On January 17, 2020, CDC issued updated interim guidance to assist healthcare providers in the identification, evaluation, and reporting of a Patient Under Investigation (PUI) for 2019-nCoV in the United States. Clinicians are advised to do the following:

  1. Obtain a detailed travel history for patients with fever and acute respiratory illness.
  2. If a patient meets the criteria of a Patient Under Investigation (PUI) in association with the outbreak of 2019-nCoV in Wuhan City, China (see below for definition of PUI):
    • Ask the patient to wear a surgical mask as soon as the PUI is identified.
    • Evaluate the patient in a private room with the door closed, ideally in an airborne infection isolation room if available.
    • Use standard, contact and airborne precautions, and eye protection (e.g., goggles or face shield).
    • Immediately notify infection control personnel and your local health department.
  1. The Virginia Department of Health will consult with CDC and Virginia’s Division of Consolidated Laboratory Services (DCLS) about testing.
    • Currently, 2019-nCoV testing is only available at CDC. Three specimen types (lower respiratory, upper respiratory and serum specimens) are recommended for this testing. If possible, more specimens (e.g., stool, urine) should be collected and stored until CDC determines if these should be tested.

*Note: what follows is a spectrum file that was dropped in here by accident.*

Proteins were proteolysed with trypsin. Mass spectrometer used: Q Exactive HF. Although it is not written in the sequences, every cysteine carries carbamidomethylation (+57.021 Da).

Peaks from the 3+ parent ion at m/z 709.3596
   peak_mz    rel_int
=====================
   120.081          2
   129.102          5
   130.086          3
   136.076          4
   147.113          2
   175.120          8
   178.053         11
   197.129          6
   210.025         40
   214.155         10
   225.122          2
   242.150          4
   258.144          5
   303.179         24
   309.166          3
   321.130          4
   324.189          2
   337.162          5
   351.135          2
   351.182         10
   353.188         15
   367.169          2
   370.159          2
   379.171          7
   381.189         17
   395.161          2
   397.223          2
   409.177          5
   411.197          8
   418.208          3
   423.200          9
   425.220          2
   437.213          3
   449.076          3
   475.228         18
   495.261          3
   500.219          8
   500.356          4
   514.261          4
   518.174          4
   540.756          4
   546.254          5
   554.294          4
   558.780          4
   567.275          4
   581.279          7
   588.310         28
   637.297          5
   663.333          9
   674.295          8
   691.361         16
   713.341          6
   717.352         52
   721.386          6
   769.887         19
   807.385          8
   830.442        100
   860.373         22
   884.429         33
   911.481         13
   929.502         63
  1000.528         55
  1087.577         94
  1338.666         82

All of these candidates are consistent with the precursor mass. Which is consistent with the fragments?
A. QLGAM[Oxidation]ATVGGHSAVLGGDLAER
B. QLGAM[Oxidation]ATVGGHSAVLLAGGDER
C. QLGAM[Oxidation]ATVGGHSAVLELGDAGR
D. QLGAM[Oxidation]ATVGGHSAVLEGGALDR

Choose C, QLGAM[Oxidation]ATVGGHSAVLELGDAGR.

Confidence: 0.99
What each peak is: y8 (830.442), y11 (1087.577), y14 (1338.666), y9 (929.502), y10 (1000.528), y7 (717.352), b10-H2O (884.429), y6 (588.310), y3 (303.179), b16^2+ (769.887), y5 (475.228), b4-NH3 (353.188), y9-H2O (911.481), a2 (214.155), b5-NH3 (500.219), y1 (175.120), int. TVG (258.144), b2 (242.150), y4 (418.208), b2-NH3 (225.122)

• For biosafety reasons, virus isolation in cell culture or initial characterization of viral agents recovered in cultures of specimens from a PUI is not recommended.
  1. For more information on this rapidly evolving situation, please visit the CDC Novel Coronavirus 2019 website.

Patients in the United States who meet the following criteria should be evaluated as a Patient Under Investigation (PUI) in association with the outbreak of 2019-nCoV in Wuhan City, China.*

Clinical Features & Epidemiologic Risk
Fever1 and symptoms of lower respiratory illness (e.g., cough, difficulty breathing) and In the last 14 days before symptom onset, a history of travel from Wuhan City, China.